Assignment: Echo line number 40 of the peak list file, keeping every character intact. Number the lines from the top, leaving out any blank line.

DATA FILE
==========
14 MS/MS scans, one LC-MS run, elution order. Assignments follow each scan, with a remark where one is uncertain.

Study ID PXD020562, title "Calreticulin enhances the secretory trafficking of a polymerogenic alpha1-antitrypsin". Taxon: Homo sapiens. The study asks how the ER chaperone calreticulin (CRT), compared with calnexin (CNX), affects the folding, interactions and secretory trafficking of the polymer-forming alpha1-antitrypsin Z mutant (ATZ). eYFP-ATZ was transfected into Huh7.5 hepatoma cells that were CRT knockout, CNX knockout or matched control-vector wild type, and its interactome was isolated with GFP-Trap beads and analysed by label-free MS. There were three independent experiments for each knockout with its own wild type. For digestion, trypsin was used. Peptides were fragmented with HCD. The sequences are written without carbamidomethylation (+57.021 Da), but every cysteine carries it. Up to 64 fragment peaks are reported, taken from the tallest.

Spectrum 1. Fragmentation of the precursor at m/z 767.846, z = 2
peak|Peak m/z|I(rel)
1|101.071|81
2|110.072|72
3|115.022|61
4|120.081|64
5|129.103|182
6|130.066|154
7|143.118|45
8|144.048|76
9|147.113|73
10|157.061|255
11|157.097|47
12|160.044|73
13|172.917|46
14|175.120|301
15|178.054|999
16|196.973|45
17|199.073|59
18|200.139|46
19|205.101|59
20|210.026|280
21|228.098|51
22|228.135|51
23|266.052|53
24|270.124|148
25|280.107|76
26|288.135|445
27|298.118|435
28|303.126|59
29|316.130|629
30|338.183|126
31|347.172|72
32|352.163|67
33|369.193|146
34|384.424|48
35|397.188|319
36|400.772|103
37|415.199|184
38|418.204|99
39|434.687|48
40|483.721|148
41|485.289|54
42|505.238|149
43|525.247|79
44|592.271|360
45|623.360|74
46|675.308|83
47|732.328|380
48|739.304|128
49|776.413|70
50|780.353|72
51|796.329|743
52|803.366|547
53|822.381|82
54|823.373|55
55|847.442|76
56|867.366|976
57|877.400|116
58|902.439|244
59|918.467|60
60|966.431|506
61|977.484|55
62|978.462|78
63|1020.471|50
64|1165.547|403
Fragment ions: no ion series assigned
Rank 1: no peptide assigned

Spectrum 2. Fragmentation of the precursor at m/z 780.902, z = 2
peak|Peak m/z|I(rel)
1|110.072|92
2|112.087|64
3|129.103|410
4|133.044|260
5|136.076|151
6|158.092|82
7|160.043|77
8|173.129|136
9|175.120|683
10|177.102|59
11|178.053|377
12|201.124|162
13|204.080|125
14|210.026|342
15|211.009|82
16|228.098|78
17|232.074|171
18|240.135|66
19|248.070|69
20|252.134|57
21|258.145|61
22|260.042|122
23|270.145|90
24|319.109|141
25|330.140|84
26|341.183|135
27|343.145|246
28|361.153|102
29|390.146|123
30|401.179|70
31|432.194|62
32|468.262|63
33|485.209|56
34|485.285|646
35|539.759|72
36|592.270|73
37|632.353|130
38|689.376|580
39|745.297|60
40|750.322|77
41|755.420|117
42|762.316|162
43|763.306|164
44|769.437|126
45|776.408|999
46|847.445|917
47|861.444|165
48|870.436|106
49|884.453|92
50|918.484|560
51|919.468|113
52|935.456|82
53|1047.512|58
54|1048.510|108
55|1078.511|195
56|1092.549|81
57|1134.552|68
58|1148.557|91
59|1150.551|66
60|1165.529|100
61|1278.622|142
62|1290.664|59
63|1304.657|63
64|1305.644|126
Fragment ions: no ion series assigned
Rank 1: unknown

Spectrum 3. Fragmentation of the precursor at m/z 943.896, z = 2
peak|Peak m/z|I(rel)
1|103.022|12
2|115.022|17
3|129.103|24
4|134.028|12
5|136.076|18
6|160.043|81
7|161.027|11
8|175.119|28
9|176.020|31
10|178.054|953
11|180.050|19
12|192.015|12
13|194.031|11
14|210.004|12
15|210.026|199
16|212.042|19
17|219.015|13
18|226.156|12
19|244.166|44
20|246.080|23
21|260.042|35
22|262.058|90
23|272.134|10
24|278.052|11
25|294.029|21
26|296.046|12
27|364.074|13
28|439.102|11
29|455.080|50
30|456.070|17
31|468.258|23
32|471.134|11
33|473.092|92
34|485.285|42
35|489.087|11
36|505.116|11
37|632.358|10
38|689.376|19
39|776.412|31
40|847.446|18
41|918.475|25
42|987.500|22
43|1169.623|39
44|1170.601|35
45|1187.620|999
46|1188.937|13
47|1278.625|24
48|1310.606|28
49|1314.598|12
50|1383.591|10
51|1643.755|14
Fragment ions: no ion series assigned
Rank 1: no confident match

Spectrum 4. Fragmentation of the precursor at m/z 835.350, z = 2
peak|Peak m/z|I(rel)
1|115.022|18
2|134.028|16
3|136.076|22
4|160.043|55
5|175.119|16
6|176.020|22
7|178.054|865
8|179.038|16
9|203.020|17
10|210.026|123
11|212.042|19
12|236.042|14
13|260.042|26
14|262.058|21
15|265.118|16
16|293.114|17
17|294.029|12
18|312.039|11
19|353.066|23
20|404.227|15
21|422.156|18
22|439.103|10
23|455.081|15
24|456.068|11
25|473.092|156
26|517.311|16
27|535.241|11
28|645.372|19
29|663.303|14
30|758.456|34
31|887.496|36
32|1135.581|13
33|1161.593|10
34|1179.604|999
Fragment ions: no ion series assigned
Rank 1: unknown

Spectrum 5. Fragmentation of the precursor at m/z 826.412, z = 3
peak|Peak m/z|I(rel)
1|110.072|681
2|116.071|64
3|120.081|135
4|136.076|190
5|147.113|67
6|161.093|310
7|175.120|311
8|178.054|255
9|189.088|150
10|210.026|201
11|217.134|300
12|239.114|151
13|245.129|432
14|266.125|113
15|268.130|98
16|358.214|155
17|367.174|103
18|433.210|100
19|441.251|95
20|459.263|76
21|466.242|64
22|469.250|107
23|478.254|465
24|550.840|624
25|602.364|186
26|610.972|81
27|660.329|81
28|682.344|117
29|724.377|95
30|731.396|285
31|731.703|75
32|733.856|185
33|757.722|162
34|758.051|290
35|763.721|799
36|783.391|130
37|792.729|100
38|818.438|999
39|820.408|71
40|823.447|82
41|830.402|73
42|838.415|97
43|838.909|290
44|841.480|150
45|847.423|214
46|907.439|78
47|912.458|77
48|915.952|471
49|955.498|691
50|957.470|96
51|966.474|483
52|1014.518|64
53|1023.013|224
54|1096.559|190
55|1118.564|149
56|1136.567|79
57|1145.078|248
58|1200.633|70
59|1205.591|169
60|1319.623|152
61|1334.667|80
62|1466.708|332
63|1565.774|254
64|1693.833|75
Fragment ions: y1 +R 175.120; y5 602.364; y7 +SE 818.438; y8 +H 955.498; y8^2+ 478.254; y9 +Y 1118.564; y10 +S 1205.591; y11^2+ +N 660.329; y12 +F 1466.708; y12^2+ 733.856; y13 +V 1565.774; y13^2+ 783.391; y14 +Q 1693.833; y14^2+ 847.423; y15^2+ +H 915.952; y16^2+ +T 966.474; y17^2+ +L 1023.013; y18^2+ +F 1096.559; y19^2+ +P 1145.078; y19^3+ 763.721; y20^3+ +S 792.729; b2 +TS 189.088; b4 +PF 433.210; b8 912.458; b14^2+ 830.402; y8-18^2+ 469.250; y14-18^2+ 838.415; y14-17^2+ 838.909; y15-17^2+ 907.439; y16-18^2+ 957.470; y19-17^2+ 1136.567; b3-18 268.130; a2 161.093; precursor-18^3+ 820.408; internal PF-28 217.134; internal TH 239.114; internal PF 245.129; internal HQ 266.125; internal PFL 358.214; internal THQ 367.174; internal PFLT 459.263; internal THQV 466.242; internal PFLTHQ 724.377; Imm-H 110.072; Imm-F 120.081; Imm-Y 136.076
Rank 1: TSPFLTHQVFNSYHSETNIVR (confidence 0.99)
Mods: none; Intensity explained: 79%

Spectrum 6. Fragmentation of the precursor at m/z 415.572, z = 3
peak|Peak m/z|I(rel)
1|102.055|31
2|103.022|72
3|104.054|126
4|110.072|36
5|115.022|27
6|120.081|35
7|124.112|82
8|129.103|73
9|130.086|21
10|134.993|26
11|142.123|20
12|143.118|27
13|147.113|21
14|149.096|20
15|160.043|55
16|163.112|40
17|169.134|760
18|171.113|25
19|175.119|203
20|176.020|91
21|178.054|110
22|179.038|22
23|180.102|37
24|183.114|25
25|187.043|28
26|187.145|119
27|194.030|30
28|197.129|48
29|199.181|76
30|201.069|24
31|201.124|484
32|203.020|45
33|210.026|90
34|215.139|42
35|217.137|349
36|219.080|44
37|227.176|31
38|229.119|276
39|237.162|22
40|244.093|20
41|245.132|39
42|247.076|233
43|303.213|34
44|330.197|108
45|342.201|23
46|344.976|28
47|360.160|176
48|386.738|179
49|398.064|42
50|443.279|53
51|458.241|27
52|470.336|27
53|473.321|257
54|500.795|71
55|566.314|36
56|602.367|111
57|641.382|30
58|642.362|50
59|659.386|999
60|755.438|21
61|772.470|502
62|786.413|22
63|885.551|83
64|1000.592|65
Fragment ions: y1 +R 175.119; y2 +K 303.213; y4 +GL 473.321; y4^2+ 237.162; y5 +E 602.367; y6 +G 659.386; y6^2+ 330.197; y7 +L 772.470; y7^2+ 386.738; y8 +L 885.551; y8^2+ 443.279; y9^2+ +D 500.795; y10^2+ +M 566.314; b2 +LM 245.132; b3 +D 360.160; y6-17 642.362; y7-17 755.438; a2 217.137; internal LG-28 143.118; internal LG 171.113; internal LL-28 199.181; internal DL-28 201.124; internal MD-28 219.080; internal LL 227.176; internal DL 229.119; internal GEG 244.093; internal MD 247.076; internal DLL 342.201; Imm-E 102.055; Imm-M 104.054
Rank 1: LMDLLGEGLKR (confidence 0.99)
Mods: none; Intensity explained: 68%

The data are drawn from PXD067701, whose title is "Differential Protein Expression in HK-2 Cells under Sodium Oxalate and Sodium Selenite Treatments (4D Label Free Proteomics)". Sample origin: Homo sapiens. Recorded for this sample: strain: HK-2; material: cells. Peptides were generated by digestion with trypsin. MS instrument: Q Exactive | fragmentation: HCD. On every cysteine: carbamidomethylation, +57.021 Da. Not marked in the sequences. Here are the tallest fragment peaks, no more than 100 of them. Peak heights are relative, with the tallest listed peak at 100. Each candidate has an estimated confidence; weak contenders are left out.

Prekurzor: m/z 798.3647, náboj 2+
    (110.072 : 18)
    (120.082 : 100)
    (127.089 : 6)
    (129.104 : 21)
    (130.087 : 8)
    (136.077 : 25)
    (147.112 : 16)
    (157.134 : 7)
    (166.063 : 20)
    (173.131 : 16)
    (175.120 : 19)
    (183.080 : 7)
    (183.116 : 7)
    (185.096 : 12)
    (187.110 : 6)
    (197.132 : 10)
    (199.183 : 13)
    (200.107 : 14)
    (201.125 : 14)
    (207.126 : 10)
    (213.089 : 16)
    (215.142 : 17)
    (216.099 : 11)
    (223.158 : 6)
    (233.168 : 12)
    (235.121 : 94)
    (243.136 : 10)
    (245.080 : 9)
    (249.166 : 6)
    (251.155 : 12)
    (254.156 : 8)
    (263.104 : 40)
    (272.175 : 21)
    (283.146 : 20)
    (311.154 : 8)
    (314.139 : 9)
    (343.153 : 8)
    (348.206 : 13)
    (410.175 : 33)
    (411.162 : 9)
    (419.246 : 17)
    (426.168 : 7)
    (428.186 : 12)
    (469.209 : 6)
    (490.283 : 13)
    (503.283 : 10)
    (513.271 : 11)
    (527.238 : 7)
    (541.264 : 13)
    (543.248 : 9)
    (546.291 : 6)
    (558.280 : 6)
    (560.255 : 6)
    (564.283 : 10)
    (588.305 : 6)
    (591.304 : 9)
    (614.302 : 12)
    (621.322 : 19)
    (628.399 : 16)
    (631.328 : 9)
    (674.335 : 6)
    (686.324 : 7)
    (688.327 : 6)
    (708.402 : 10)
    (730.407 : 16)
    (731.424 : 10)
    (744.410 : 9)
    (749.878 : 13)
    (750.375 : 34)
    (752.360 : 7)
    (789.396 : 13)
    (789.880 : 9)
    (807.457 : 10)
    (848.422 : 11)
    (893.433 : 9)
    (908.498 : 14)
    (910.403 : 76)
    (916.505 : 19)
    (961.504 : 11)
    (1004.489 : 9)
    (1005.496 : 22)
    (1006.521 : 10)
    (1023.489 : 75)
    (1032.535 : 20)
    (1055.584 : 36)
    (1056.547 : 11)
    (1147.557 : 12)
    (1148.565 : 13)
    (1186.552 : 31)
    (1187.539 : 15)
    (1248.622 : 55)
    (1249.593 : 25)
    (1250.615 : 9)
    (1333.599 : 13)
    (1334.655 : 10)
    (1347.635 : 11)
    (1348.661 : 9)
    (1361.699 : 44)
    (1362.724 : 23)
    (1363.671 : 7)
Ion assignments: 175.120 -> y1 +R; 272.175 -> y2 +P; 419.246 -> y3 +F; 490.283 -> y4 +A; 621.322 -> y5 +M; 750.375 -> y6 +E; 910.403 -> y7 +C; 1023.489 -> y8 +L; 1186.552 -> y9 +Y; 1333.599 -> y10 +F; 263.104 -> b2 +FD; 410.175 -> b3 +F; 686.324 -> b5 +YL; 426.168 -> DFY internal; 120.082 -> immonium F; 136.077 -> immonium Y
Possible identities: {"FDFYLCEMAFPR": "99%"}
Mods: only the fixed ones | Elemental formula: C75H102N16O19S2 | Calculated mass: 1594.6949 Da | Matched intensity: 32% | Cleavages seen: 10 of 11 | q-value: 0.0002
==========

36|400.772|103